Intradermal pre-exposure rabies immunisation in New Zealand.Travel Med Infect Dis. 2006 Jan; 4(1):29-33.TM
Rabies is a fatal infection and immunisation is important to consider in those travellers going to rabies endemic areas. In those at high risk, a course of three immunisations may be given by the intramuscular (IM) or intradermal (ID) route, both of which are approved by the World Health Organization (WHO) and the Centers for Disease Control (CDC). Little is known in the New Zealand context regarding the effectiveness of pre-exposure ID rabies immunisation.
The data was collected prospectively on all travellers requiring the immunisation from July 2001 to September 2003 in Auckland. The standard WHO rabies immunisation protocol was used with three ID injections of 0.1 ml, given on days 0, 7, and 21 or 28 with a booster after 12 months. The vaccine used was the Pasteur Merieux human diploid cell vaccine (HDCV) or the Rabipur Purified chick embryo cell (PCEC) vaccine. Both vaccines are approved by the WHO and the CDC, and are interchangeable. Serology was performed approximately 2 weeks after completion of the primary immunisation course or after a booster, wherever possible. Antibody levels were measured using EIA, and levels of >0.5 IU/ml were considered protective.
Of the 263 travellers assessed in this study, 125 were males and 138 were females. The mean age of the cohort was 34.8 years (SD=11.7). There were not found to be any statistically significant correlations between age and antibody levels neither was there any significant association between gender and antibody levels. In addition to the sample group, a further 12 travellers had rabies serology performed but were excluded from the study because they had IM vaccines as part of their primary course. Whilst rabies serology ranged from 0.2 to 27.9 IU/ml in the study cohort, the mean antibody level for the group was 4.7 IU/ml (SD=4.1 IU/ml). The mean antibody level for males was 4.3 IU/ml (SD=3.3), and for females, 5.2 IU/ml (SD=4.6). Of the 263 travellers, all had some level of detectable antibodies. The overall seroconversion rate was 95.1%.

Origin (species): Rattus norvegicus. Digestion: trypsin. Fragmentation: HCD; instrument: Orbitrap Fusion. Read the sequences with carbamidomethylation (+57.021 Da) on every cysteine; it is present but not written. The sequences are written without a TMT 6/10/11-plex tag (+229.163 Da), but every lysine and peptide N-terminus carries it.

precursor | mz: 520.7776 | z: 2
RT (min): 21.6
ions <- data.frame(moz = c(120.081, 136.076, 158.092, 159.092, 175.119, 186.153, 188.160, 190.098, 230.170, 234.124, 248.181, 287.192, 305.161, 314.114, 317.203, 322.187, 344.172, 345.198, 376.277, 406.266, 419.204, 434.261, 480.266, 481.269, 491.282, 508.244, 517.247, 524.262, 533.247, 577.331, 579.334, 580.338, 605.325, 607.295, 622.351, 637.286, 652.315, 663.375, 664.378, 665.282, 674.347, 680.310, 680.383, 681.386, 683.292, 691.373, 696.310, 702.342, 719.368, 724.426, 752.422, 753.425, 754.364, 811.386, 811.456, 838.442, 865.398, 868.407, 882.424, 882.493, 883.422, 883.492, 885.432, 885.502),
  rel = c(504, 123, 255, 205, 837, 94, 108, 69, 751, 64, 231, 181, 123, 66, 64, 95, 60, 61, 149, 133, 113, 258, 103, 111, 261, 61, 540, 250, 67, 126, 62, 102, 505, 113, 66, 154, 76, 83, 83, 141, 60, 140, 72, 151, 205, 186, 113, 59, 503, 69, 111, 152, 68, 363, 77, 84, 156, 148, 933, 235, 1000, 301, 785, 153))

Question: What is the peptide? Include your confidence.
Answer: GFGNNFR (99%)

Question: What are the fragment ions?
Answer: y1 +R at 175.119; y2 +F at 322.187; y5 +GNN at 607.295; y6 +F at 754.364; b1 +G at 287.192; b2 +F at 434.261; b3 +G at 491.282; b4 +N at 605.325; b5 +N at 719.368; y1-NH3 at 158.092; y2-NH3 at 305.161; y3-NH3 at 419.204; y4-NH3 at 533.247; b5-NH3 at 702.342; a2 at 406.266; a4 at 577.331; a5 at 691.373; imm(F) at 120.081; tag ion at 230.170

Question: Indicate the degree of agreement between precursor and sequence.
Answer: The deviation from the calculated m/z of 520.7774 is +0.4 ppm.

ID rabies immunisation appears effective, when given according to the standard WHO protocol, in New Zealand. ID rabies immunisation is also more affordable for travellers, especially those on a restrictive budget. ID rabies immunisation can continue to be recommended, particularly where follow-up serology can be done before travel and where there are staff who are experienced in ID immunisation.